Some SD cards have UHS (Ultra High Speed) Classifications. A UHS (Ultra High Speed) Classification determines the maximum speed at which a memory card can read. This doesn’t affect the speed of the memory in the card, but manufacturers will rarely make a UHS-I card that is unable to read or write faster than a non-UHS card can. Non-UHS SD cards max out at 25 MB/s, but UHS cards can be much faster. Currently, there are two types of UHS classifications: UHS-I Cards, which have a maximum theoretical speed of 104 MB/s, and UHS-II Cards that allow for a maximum transfer speed of 312 MB/s. UHS-II cards also have a second row of electrical contacts to aid in the speed boost. If your memory card reader or camera does not have the second row of contacts, the speed will be more in line with UHS-I cards. A card’s UHS classification is a good way to help gauge its burst speeds.

Speed Class Ratings

Since card manufacturers almost always only give you burst read and write speeds instead of sustained speeds, it can be difficult to pick out a card for video. Many new 4K-capable cameras write at very high bitrates, and if you plan on recording video for longer than a few seconds, the burst speed doesn’t help much. Also, there can be huge variations between the maximum burst read speeds and the minimum sustained write speeds of different cards. It’s not a simple ratio. To determine the minimum write speed of a card, you need to look at its speed-class rating. A speed-class rating means that the card has been verified to never write slower than a card in its classification. Some cards may write a lot faster, especially since the fastest speed class is currently just 30 MB/s, but you can be comfortable knowing that any card with a speed-class rating will never write slower than that speed. Some popular speed class ratings used on SD cards today are:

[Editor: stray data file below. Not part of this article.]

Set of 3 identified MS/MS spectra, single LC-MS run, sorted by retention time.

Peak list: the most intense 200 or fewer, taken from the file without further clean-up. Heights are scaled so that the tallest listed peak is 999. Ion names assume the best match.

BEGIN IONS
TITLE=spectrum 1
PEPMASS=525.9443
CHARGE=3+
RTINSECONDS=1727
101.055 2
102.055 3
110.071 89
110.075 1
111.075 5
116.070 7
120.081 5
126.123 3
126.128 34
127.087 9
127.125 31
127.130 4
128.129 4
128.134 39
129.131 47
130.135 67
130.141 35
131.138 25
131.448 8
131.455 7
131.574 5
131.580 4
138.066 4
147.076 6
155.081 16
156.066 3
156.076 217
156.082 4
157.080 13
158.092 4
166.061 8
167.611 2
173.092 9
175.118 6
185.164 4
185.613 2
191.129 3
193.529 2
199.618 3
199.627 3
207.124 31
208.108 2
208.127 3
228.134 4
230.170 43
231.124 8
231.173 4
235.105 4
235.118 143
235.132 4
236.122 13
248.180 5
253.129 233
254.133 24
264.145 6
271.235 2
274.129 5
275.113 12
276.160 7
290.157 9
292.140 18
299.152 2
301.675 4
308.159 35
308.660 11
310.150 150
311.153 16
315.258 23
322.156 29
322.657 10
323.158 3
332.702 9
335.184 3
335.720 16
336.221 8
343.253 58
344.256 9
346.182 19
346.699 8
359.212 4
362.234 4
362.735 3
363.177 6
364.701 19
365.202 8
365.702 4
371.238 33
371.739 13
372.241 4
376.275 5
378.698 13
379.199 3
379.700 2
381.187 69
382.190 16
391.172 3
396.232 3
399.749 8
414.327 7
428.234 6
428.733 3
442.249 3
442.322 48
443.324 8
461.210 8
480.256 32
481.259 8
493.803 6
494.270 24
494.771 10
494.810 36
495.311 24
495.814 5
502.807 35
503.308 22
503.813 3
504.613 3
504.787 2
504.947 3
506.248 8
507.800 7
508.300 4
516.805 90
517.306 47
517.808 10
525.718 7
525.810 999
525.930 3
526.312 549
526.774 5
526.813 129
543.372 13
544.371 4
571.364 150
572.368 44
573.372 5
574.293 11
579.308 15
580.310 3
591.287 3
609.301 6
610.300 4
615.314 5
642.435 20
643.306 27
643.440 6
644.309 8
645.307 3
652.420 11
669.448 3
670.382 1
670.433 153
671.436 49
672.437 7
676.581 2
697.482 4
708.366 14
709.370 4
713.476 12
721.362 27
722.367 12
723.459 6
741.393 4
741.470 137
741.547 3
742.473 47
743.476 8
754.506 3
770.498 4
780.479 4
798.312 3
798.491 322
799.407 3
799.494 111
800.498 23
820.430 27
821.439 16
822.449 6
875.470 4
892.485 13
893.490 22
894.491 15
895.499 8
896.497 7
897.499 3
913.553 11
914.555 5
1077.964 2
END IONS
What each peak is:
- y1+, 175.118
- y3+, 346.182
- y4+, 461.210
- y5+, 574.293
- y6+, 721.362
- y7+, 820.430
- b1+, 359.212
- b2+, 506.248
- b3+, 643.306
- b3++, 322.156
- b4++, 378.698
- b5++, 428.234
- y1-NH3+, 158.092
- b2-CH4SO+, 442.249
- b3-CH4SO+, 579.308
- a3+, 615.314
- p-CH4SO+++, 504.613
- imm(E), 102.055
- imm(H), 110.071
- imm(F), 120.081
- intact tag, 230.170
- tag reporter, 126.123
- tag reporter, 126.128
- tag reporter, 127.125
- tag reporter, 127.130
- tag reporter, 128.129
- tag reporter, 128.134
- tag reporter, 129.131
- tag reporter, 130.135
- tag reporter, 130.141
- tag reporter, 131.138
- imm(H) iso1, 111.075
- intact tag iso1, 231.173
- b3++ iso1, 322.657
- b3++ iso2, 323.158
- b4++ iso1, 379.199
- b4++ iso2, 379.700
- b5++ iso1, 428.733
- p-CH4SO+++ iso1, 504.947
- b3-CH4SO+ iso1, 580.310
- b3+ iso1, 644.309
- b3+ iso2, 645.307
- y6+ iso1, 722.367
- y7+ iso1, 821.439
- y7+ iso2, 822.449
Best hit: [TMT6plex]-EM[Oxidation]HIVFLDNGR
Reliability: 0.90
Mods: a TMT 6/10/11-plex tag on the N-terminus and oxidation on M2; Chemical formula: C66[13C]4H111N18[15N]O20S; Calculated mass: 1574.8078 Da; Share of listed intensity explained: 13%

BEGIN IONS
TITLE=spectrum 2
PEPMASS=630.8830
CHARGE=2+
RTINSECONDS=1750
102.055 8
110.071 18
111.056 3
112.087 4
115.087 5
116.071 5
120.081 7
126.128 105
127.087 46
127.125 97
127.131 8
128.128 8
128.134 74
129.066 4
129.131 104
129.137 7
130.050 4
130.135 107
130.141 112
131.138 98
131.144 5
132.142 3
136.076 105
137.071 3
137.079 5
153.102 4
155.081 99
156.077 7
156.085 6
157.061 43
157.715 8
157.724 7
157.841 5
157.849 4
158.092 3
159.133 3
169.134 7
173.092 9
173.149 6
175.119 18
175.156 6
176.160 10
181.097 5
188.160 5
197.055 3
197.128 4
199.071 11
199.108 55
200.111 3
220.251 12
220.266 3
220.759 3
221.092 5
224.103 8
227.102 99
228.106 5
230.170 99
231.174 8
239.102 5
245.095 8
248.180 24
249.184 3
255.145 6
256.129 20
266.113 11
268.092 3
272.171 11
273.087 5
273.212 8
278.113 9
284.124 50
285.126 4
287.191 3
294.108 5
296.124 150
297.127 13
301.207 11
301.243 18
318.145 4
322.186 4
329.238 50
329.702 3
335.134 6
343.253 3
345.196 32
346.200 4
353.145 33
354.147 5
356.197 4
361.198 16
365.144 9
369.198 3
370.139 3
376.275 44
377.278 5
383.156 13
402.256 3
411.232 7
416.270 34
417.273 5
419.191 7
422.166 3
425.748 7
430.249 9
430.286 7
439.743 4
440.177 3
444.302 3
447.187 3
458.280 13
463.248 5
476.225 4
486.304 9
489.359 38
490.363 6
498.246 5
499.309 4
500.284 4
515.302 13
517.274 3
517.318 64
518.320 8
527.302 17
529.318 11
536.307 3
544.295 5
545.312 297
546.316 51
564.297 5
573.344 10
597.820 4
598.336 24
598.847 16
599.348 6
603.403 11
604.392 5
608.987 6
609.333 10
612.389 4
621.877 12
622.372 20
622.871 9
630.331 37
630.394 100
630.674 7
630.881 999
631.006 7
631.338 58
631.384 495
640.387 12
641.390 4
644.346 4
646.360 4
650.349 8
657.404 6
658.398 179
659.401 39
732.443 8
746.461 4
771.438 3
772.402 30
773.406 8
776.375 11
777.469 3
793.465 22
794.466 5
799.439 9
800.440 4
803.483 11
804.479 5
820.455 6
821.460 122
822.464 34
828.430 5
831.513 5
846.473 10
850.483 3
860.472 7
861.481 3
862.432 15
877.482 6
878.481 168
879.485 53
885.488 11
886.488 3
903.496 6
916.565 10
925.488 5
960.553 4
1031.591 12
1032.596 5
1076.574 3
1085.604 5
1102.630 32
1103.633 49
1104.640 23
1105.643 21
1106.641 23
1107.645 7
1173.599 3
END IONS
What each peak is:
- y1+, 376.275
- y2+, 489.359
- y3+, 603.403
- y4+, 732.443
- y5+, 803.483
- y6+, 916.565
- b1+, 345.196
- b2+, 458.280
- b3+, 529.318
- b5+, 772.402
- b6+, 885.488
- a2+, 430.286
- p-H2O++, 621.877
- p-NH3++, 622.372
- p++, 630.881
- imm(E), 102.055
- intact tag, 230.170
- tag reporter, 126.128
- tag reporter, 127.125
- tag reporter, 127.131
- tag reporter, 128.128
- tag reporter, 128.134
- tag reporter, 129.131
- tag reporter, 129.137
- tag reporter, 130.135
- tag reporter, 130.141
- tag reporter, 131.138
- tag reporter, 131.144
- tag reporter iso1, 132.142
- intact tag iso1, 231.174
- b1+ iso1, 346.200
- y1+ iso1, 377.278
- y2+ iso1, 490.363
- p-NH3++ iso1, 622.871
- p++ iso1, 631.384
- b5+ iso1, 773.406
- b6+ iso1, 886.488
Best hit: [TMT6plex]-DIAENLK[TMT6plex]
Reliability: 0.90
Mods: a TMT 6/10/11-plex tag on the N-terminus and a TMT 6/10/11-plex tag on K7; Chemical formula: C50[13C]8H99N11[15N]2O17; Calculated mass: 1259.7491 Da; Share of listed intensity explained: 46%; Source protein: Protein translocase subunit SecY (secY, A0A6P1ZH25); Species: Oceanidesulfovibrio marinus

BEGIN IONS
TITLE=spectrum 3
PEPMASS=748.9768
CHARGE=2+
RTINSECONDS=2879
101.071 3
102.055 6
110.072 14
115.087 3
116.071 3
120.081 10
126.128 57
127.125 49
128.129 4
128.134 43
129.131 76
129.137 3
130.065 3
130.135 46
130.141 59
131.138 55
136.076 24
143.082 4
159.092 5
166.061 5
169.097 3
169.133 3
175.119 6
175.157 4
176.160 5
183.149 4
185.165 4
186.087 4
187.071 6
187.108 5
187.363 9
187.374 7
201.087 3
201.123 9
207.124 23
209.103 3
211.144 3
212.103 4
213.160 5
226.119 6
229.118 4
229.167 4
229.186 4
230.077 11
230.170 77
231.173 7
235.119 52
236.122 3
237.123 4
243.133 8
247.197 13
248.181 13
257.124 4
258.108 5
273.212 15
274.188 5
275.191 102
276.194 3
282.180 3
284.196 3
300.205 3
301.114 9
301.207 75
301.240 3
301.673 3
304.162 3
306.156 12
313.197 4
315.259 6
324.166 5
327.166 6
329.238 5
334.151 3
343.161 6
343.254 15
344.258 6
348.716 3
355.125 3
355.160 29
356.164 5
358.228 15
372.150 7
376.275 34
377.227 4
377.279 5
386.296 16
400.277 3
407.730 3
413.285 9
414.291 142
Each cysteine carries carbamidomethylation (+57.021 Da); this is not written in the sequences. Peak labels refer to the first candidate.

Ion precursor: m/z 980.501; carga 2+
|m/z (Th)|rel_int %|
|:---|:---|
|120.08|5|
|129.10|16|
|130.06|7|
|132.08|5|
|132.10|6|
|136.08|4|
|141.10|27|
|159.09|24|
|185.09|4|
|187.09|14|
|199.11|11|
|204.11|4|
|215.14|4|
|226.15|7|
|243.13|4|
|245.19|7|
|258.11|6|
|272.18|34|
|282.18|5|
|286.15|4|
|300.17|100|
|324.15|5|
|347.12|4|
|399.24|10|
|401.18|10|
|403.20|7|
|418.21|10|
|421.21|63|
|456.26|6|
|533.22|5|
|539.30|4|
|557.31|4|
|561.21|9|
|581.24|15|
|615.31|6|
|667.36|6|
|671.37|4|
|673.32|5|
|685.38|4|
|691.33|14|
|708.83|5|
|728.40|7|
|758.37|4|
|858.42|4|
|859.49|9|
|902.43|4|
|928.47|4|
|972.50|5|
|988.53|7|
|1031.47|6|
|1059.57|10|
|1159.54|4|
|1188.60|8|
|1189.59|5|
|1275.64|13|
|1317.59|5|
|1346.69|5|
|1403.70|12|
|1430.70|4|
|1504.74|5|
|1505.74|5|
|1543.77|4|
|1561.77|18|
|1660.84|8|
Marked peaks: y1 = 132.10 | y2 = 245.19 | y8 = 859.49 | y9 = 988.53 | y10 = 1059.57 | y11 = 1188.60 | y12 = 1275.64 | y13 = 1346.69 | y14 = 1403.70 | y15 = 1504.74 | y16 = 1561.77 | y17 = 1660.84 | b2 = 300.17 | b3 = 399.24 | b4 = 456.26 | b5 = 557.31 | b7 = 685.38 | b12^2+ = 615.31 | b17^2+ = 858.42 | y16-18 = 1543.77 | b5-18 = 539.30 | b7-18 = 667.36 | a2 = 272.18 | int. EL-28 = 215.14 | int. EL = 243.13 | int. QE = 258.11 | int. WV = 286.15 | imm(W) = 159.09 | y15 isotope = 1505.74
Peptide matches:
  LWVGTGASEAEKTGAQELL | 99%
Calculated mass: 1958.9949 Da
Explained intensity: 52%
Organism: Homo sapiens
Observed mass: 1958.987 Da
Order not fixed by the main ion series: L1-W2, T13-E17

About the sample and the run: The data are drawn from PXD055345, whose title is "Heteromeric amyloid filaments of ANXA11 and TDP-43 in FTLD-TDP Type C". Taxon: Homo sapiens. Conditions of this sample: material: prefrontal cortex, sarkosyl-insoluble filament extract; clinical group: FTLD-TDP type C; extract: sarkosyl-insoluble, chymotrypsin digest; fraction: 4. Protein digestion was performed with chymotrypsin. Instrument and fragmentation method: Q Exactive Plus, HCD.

• U3- Minimum 30 MB/s Read
  • U1- Minimum 10 MB/s Read
  • Class 10- Minimum 10 MB/s Read
  • Class 6- Minimum 6 MB/s Read
  • Class 4- Minimum 4 MB/s Read

The Fastest SD Cards

Now that we’ve decoded all the technical jargon, it should be clear that if you want the fastest SD cards you can get, look for UHS-II, class U3 cards. And luckily, we carry a number of UHS-II U3 cards from a few manufacturers. SanDisk Extreme PRO UHS-II cards are available in 64GB, 32GB, and 16GB capacities, and offer read speeds up to 280 MB/s and write speeds up to 250 MB/s, which should satisfy the most bandwidth-hungry cameras. Delkin also offers a 32GB card with the same 280 MB/s maximum read and 250 MB/s maximum write speeds. For those willing to trade a little speed for more capacity, Lexar’s Professional UHS-II cards are available in 256GB and 128GB capacities and offer a slightly slower maximum read speed of 150 MB/s.